Mass spectrometry based proteomics allow us to analyze complex mixtures of proteins from various biological
samples in a high-throughput manner, in order to identify important proteomic patterns and hopefully novel disease biomarkers.
However, as most omics data, mass spectrometry proteomics data are complex, noisy and incomplete. Additionally,
the data are usually represented by relatively few samples and a very large number of predictor variables, i.e., m/z
peaks. These characteristics pose a significant challenge for most computational analysis methods and in recent literature
various alternatives have been proposed.
A typical mass spectrometry proteomics data analysis workflow consists of two major steps: preprocessing and higher
level analysis. In the recent years, a wide range of algorithms have been proposed for both, varying from classical approaches
to second generation algorithms. Many of the proposed algorithms have been reported to produce encouraging
results. However, no common strategy has emerged as a method of choice and for each dataset different algorithms produce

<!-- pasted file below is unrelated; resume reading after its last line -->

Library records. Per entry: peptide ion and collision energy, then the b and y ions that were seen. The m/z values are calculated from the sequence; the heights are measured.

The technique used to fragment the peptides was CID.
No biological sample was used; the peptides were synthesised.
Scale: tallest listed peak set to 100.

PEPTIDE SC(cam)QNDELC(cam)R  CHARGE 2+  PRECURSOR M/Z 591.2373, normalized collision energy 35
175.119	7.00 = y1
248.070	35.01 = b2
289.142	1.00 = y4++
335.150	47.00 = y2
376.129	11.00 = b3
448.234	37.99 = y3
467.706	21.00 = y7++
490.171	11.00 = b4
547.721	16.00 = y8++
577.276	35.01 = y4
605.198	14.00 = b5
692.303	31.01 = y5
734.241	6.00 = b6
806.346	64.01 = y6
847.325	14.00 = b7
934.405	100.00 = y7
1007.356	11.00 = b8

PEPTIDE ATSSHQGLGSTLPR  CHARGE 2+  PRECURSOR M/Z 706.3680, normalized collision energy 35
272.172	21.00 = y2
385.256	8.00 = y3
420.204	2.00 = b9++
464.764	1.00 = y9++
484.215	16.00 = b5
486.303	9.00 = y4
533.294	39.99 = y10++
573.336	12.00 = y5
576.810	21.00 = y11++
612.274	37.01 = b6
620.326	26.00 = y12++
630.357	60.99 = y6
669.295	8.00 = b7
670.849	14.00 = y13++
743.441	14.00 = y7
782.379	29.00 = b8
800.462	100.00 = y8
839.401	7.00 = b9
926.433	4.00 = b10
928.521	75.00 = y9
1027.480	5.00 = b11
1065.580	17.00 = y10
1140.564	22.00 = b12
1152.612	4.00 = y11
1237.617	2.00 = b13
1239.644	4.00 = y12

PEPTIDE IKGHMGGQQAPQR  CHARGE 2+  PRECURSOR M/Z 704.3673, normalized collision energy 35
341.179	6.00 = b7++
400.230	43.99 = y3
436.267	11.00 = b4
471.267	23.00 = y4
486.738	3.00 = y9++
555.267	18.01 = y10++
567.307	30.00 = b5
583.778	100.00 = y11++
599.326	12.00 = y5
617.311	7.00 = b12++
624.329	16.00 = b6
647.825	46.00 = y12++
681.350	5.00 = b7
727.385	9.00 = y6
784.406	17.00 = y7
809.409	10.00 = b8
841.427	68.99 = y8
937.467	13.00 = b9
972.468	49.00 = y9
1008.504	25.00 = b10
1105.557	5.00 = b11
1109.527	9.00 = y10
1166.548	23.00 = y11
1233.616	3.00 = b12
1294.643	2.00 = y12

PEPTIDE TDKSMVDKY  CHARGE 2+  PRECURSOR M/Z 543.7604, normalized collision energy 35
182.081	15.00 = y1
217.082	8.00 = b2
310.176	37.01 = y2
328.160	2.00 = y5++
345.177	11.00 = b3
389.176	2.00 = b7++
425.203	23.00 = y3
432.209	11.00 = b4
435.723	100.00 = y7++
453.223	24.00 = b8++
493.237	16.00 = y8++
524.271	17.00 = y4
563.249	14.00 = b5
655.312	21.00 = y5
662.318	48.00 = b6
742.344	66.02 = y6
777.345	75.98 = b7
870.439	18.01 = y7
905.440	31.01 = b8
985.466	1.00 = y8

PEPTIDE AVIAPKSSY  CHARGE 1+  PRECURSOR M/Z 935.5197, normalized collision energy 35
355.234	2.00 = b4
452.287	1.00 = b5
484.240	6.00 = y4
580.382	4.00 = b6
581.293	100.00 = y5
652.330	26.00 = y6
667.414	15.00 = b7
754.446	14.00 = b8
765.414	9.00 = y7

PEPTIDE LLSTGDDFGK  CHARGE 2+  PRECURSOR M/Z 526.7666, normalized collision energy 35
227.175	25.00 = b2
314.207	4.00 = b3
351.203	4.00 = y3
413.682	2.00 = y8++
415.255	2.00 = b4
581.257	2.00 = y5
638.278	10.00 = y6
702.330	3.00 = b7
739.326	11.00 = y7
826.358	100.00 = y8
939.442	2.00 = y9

different results, making the evaluation of the algorithms practically impossible.
This work provides a critical review of the recent approaches for both preprocessing and higher level analysis of proteomics
data. The strengths and limitations of each method are also presented and emphasis is given on describing the
most common and serious mistakes recorded in published differential proteomics studies. Moreover, the review provides
guidance for choosing and correctly applying the appropriate algorithms according to our experience and hints for the design
of novel algorithms, which will more effectively handle the specific characteristics and constrains of differential proteomics